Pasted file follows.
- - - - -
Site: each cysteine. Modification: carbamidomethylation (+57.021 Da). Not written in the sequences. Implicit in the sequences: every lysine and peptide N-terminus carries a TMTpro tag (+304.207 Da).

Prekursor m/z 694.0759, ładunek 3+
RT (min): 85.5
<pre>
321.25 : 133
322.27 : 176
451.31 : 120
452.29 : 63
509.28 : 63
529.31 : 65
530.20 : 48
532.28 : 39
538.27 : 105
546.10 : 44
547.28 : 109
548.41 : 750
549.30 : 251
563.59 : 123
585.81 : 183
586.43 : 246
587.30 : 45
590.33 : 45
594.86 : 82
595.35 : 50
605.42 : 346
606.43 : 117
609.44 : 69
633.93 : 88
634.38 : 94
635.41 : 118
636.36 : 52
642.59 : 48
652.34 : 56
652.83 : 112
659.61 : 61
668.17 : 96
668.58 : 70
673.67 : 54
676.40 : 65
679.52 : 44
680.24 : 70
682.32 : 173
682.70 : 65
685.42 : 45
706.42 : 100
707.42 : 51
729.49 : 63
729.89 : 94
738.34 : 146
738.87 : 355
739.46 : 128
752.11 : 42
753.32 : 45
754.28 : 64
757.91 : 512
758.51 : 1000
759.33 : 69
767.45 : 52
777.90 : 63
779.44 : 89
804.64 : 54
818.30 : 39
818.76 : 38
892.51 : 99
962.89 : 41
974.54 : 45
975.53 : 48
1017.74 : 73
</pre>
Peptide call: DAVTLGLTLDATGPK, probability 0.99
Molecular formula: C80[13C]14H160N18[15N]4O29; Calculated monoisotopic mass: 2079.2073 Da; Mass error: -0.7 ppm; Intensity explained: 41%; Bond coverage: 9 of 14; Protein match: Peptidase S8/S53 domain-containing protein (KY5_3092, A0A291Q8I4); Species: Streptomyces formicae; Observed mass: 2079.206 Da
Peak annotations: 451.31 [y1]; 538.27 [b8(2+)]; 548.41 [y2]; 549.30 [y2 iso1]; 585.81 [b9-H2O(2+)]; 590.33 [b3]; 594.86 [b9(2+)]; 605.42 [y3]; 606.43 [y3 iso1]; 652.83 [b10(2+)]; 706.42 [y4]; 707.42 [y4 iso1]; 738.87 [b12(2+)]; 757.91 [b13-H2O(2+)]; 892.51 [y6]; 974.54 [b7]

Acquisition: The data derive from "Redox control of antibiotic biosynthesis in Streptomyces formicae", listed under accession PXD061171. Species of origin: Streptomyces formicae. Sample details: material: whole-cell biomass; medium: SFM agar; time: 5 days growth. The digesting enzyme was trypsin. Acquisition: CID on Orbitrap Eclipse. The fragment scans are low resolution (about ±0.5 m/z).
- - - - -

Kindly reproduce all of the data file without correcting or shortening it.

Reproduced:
Site: each cysteine. Modification: carbamidomethylation (+57.021 Da). Not written in the sequences. Implicit in the sequences: every lysine and peptide N-terminus carries a TMTpro tag (+304.207 Da).

Prekursor m/z 694.0759, ładunek 3+
RT (min): 85.5
<pre>
321.25 : 133
322.27 : 176
451.31 : 120
452.29 : 63
509.28 : 63
529.31 : 65
530.20 : 48
532.28 : 39
538.27 : 105
546.10 : 44
547.28 : 109
548.41 : 750
549.30 : 251
563.59 : 123
585.81 : 183
586.43 : 246
587.30 : 45
590.33 : 45
594.86 : 82
595.35 : 50
605.42 : 346
606.43 : 117
609.44 : 69
633.93 : 88
634.38 : 94
635.41 : 118
636.36 : 52
642.59 : 48
652.34 : 56
652.83 : 112
659.61 : 61
668.17 : 96
668.58 : 70
673.67 : 54
676.40 : 65
679.52 : 44
680.24 : 70
682.32 : 173
682.70 : 65
685.42 : 45
706.42 : 100
707.42 : 51
729.49 : 63
729.89 : 94
738.34 : 146
738.87 : 355
739.46 : 128
752.11 : 42
753.32 : 45
754.28 : 64
757.91 : 512
758.51 : 1000
759.33 : 69
767.45 : 52
777.90 : 63
779.44 : 89
804.64 : 54
818.30 : 39
818.76 : 38
892.51 : 99
962.89 : 41
974.54 : 45
975.53 : 48
1017.74 : 73
</pre>
Peptide call: DAVTLGLTLDATGPK, probability 0.99
Molecular formula: C80[13C]14H160N18[15N]4O29; Calculated monoisotopic mass: 2079.2073 Da; Mass error: -0.7 ppm; Intensity explained: 41%; Bond coverage: 9 of 14; Protein match: Peptidase S8/S53 domain-containing protein (KY5_3092, A0A291Q8I4); Species: Streptomyces formicae; Observed mass: 2079.206 Da
Peak annotations: 451.31 [y1]; 538.27 [b8(2+)]; 548.41 [y2]; 549.30 [y2 iso1]; 585.81 [b9-H2O(2+)]; 590.33 [b3]; 594.86 [b9(2+)]; 605.42 [y3]; 606.43 [y3 iso1]; 652.83 [b10(2+)]; 706.42 [y4]; 707.42 [y4 iso1]; 738.87 [b12(2+)]; 757.91 [b13-H2O(2+)]; 892.51 [y6]; 974.54 [b7]

Acquisition: The data derive from "Redox control of antibiotic biosynthesis in Streptomyces formicae", listed under accession PXD061171. Species of origin: Streptomyces formicae. Sample details: material: whole-cell biomass; medium: SFM agar; time: 5 days growth. The digesting enzyme was trypsin. Acquisition: CID on Orbitrap Eclipse. The fragment scans are low resolution (about ±0.5 m/z).